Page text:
As Morris walked home a dark mood settled over him. He carefully analyzed the evening, his mistakes and what he might have done differently. No optimal solution vector presented itself so he spent a hot shower modifying assumptions. Still nothing. Now clean from his shower, he took a headache tablet, checked his messages and went to bed.
Morris sat outside his supervisor's office with no small curiosity. Upon awakening he found a message scheduling an early meeting. Though not unusual it was far from common; he typically received his assignments two or three at a time through the Guild netsite.
"Come in, Morris."
Jacob Reichsson always brought to Morris' mind a man carved of solid granite. His hands, one of which he held out, looked entirely too large and clumsy for delicate work but all who knew him knew better. Only his administrative skills, which surpassed his technical ones, kept him off the line. Reichsson himself didn't particularly like the fact but the Guild simply did not waste talent.
"You'll be wondering why you're here," said Reichsson, taking a chair and pointing to another.
"Yes sir. Did BidinCo file a complaint?"
"Hades no," said Reichsson after a moment to recall, "They were completely in the wrong. They knew it, we knew it and the Arbiters knew it. Drew Poltano saw their solicitors, looked at the initial grievance and offered to rip them open."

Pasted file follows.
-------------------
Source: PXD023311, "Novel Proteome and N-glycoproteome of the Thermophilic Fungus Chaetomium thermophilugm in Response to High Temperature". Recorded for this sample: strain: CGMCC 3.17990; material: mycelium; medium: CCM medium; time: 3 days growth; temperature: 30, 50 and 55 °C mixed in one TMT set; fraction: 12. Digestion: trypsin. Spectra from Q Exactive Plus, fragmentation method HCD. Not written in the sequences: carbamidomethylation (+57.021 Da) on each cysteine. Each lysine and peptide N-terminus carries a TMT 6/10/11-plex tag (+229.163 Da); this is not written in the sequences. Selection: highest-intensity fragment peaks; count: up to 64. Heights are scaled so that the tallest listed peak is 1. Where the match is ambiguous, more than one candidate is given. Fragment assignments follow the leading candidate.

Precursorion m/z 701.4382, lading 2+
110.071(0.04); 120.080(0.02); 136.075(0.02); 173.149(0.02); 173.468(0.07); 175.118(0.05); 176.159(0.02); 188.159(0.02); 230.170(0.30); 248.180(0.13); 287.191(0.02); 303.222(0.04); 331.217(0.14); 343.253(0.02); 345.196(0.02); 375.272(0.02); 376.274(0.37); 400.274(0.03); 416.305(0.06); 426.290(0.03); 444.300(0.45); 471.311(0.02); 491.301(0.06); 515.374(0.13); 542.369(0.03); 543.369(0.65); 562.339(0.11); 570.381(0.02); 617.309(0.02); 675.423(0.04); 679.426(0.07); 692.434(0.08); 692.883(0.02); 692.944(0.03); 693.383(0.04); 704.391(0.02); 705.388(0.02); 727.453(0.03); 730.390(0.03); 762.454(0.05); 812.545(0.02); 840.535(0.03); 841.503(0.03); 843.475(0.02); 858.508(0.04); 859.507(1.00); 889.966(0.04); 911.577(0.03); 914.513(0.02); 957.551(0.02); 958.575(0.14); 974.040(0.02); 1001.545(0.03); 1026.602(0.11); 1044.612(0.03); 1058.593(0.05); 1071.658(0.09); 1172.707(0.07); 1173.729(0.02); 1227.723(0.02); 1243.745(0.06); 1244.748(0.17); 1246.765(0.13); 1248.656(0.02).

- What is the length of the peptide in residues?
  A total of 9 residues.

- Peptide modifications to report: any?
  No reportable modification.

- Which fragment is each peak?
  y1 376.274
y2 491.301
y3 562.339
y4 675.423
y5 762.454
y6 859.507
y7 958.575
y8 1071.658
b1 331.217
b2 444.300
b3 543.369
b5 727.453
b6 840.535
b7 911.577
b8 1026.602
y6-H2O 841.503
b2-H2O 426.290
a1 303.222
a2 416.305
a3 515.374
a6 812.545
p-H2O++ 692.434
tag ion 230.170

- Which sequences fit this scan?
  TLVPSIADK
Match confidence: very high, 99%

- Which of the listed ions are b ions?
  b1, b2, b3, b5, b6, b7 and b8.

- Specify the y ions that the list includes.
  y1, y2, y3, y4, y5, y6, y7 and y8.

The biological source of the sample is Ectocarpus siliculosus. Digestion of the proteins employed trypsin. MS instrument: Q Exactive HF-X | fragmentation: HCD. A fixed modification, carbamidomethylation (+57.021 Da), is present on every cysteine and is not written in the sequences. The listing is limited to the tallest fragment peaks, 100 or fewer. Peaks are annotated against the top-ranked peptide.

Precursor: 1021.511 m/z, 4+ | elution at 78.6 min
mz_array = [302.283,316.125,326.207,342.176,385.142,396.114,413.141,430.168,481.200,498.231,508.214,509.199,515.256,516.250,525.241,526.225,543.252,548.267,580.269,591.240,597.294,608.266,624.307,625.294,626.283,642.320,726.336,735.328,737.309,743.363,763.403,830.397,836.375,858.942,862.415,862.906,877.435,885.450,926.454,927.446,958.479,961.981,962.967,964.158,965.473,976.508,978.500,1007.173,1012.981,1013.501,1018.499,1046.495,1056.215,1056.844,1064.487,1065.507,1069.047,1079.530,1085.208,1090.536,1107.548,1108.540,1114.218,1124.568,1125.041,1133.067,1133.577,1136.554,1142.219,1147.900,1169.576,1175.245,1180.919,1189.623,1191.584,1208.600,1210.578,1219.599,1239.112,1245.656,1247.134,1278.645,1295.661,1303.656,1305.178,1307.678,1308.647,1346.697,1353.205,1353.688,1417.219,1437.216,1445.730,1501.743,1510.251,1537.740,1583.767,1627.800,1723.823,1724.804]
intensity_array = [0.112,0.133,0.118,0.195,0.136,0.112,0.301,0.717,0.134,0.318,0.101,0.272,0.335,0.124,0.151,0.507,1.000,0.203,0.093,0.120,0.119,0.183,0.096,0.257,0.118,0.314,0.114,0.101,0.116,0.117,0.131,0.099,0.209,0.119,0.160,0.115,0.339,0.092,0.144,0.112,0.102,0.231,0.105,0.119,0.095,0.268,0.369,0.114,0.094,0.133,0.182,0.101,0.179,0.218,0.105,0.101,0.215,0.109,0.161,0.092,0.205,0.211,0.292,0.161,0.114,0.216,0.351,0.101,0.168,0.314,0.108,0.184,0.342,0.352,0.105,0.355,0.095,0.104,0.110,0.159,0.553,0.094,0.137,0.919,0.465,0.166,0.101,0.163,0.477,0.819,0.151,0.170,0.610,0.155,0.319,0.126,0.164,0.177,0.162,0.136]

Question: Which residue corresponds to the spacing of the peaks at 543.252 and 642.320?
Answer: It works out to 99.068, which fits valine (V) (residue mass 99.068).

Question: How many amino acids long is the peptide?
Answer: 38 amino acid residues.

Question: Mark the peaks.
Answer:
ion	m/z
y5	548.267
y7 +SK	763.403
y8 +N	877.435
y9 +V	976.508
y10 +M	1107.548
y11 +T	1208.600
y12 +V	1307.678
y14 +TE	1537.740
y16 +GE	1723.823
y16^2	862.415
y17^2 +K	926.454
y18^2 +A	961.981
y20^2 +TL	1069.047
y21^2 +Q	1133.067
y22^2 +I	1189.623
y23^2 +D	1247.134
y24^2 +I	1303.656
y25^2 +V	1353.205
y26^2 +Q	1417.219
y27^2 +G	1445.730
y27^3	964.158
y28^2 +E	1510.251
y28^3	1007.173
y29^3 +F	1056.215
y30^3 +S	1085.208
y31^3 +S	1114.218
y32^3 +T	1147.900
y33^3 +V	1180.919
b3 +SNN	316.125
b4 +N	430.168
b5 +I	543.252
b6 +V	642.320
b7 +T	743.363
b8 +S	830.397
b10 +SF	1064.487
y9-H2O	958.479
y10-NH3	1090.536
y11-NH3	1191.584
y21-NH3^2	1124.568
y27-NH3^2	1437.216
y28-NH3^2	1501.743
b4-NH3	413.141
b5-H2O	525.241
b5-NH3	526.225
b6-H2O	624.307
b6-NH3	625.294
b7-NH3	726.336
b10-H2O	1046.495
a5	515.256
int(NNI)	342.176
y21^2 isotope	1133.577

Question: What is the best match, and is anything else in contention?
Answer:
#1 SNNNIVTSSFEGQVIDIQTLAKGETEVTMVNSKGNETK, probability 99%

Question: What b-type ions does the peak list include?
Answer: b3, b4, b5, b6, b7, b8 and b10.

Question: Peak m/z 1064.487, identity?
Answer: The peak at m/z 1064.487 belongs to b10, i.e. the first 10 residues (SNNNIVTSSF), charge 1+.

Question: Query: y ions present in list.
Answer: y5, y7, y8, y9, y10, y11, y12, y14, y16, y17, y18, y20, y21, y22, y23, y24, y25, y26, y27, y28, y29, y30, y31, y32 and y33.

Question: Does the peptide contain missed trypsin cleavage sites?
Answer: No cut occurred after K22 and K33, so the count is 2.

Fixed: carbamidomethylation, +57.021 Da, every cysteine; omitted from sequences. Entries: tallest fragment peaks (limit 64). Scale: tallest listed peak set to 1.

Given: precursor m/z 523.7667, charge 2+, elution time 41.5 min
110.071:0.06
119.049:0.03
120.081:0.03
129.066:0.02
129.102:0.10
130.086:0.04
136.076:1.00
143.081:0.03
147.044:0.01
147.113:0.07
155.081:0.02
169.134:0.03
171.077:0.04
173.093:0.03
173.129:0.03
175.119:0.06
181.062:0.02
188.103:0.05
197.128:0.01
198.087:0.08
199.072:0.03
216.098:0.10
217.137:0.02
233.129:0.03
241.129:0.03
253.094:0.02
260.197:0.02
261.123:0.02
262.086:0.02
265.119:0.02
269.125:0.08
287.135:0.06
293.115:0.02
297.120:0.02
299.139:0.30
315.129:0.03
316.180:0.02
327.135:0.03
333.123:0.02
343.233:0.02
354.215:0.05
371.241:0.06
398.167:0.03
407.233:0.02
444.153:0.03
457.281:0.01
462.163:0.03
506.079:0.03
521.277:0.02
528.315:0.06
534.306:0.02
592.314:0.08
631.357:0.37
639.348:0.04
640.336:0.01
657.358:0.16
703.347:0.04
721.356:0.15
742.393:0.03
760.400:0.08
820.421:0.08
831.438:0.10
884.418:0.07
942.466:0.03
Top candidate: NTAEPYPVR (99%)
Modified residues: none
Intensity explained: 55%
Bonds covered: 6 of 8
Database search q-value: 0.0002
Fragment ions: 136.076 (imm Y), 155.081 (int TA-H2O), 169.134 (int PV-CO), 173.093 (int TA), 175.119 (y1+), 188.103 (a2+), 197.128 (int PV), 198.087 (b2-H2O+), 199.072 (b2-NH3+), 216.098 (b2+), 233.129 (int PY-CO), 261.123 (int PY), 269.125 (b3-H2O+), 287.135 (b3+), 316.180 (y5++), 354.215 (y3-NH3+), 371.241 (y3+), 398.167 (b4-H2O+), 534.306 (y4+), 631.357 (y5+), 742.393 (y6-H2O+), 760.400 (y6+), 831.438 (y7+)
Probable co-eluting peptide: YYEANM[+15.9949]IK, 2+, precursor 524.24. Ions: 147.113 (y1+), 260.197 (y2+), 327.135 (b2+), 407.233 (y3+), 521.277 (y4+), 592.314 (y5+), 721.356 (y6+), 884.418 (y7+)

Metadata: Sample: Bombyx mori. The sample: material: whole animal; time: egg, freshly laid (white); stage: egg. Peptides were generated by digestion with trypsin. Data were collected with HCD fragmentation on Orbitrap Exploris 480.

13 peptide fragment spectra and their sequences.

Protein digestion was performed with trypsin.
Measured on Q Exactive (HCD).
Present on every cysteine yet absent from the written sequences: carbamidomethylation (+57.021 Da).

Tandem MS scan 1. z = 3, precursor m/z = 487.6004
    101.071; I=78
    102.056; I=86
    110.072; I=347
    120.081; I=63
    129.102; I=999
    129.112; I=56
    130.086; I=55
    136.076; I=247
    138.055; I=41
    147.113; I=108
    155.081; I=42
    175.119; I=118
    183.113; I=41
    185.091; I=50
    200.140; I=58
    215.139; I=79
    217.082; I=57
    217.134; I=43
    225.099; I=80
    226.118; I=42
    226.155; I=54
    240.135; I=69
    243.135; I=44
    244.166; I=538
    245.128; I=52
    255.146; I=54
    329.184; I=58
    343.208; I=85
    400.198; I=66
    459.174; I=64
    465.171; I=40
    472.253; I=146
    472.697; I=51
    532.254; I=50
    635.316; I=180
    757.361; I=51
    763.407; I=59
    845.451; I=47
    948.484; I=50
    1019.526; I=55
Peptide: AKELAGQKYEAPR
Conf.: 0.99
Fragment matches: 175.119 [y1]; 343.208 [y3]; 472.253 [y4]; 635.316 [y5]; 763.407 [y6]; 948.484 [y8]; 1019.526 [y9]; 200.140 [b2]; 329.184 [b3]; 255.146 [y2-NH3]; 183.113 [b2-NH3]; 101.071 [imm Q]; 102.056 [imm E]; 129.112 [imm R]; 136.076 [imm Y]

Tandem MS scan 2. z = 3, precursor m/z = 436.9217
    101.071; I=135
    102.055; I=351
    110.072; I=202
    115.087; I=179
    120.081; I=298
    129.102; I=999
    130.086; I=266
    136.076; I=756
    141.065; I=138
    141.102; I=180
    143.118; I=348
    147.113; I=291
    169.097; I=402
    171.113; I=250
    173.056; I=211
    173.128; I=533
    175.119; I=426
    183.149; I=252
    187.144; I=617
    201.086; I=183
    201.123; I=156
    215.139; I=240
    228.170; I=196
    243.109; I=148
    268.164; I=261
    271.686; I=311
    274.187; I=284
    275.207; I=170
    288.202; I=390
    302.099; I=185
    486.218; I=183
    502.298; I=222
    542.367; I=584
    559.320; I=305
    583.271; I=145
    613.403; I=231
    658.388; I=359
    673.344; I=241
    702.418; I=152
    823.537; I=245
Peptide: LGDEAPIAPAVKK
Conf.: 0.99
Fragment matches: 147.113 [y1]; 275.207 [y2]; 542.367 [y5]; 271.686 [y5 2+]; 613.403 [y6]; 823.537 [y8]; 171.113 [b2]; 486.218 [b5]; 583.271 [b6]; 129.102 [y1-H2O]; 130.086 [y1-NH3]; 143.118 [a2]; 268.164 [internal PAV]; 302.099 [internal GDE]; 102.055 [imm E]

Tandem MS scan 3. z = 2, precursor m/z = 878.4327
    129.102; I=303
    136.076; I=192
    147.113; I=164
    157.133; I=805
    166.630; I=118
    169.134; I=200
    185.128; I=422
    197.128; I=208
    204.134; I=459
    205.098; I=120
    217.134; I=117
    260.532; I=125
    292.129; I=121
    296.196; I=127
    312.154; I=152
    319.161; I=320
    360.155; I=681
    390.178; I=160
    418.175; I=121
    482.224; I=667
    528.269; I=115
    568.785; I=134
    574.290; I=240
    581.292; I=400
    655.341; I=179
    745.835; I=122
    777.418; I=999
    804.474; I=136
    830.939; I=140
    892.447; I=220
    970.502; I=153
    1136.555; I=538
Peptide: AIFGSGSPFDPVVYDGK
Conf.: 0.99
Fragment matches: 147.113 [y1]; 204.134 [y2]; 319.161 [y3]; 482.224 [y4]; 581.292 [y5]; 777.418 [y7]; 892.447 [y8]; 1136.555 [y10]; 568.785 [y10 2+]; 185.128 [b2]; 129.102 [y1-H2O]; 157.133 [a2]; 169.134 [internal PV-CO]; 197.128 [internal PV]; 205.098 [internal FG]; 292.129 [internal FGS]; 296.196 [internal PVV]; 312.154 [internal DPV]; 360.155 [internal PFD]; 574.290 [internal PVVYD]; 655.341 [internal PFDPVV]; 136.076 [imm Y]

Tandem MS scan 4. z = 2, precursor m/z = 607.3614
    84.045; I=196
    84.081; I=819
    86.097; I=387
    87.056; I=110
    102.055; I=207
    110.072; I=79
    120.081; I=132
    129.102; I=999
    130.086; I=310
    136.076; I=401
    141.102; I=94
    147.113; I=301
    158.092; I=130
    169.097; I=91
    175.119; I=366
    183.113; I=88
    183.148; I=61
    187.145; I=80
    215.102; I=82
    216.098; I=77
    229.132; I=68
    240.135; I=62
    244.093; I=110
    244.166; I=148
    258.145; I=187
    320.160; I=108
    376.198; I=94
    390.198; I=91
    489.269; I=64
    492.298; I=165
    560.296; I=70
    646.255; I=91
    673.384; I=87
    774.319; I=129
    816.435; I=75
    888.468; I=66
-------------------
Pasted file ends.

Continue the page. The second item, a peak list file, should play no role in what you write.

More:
Morris winced at that. Poltano, an Arbiter with both seniority and experience, brooked absolutely no foolishness from persons within the Guilds or outside of them.
"For truth," continued Reichsson, "he informed them that not only did you comply to their altered work request but you provided another ten hours above and beyond without billing them. That much he told me. His secretary told me later that he was ready to pull Tech authorization for them and all their subsidiaries pending a full audit." He chuckled at this. "No, Morris, this is completely different. What do you know about the Halcyon Autonomous Region?"
Morris thought a moment.
"Light population density for its size. Not too far from here, decent economy, good trade relations with the League in general and the Brytan sector in particular. Border or proximity with several governments either controlled by or closely allied to the Consortium."
"Likely targeted for a Consortium takeover if they get the chance. Not currently at war but capable against anything but a full Consortium push."